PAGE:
Some of our Protestant friends have a difficult time removing the concept of “mediation” between humanity and God from a zero-sum construct. In other words, either Christ and Christ alone successfully mediates for man, in which case not a crumb can be added to it, or there is no mediation whatsoever. When Protestants hear Catholics try to explain the unique mediation of Christ and the secondary mediation of the Saints “in and through Christ,” what they hear is often a person who they think is straining to avoid the obvious error of innumerable mediators between God and man. It is alright, I’ve been there, and I understand where Protestants are coming from when they feel this way. Well, I’m not here to necessarily stop that today. But, perhaps hearing that strain from St. Augustine might at least serve the day with a change of speaker. You’ll notice below that just like Christ can be said to be the *only* Shepherd, this does not preclude the fact that we have Shepherds in the Apostles, Prophets, and various pastors. However, this doesn’t amount to multiple shepherdships, but simply instantiations of one single Shepherdship “in Christ”. In the same way, we really only have one Advocate, but all Christians who suffer or give sacrifice for another in the body of Christ are also advocates because they offer their merits in the matrix of Christ’s redeeming body, and so they can be legitimate called advocates and mediators, but not amounting to multiple mediator-ships, but rather instances of one mediator-ship “in Christ”. Mental gymnastics? Well, if St. Augustine is working out in that gymnasiusm, then count me in forever 😀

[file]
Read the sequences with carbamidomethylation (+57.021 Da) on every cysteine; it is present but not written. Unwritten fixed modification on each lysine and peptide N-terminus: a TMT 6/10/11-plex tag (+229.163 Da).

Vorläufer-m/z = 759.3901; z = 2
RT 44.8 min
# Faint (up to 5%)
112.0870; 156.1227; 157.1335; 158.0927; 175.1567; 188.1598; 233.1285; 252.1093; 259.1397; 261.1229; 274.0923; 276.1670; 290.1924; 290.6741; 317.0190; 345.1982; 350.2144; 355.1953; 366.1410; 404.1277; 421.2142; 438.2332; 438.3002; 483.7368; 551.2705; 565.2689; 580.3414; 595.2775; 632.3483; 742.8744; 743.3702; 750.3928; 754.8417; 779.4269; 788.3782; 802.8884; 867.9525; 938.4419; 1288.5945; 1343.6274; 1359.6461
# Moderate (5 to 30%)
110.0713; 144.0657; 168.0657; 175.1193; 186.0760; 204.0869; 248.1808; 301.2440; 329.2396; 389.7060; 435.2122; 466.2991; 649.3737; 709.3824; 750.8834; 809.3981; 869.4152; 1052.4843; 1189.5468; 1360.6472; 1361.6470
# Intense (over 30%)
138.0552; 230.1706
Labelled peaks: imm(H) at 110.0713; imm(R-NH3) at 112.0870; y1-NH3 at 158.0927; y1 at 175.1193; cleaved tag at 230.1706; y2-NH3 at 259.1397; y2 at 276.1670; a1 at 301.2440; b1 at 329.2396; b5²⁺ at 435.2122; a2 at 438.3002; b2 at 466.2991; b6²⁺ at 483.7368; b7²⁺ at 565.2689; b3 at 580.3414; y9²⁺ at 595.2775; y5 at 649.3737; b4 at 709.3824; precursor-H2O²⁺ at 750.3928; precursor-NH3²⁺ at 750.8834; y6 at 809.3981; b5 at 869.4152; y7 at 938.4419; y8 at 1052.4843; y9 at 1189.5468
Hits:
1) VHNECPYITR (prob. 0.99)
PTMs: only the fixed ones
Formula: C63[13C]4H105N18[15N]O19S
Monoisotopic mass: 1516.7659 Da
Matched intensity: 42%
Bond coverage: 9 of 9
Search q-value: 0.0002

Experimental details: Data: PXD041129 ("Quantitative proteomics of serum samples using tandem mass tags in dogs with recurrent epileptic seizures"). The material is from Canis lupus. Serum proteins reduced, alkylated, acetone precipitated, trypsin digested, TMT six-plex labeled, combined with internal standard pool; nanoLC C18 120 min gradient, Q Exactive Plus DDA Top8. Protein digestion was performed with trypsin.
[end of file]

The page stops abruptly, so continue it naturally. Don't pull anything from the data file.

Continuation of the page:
St. Augustine states:”The justice of the martyr is perfect, because they have been perfected by their sufferings. That’s why they aren’t prayed for in the Church. The other faithful departed are prayed for, not the martyrs; they left the world, you see, so perfected that they are not our dependents, but our advocates. And this too, not in themselves, but in the one to whom as their head they ahve stuck close as his members. He, you see, is indeed the one advocate, who intercedes for us, seated at the right hand of the Father, but the one adovate in the same way as the one shepherd. Because ‘I must’, he said, ‘bring those sheep too, which are not of this fold’. So Christ is a shepherd, Peter not a shepherd? Indeed Peter too is a sheperd, and all others like him are without the slightest doubt shepherds, pastors. I mean, if he isn’t a shepherd, how can he be told, ‘Feed my sheep’? But all the same, the real shepherd is the one who feeds his own sheep. Peter, you see, was not told ‘Feed your sheep,’ but ‘mine’. So Peter is a shepherd, not in himself but in the body of the Shepherd.”
-Sermon 285, On the Birthday of the Martyrs Castus and Aemilius; cited from Saint Augustine: Essential Sermons, trans. Edmund Hill, O.P. (Hyde Park, NY: New City Press, 2007), 333.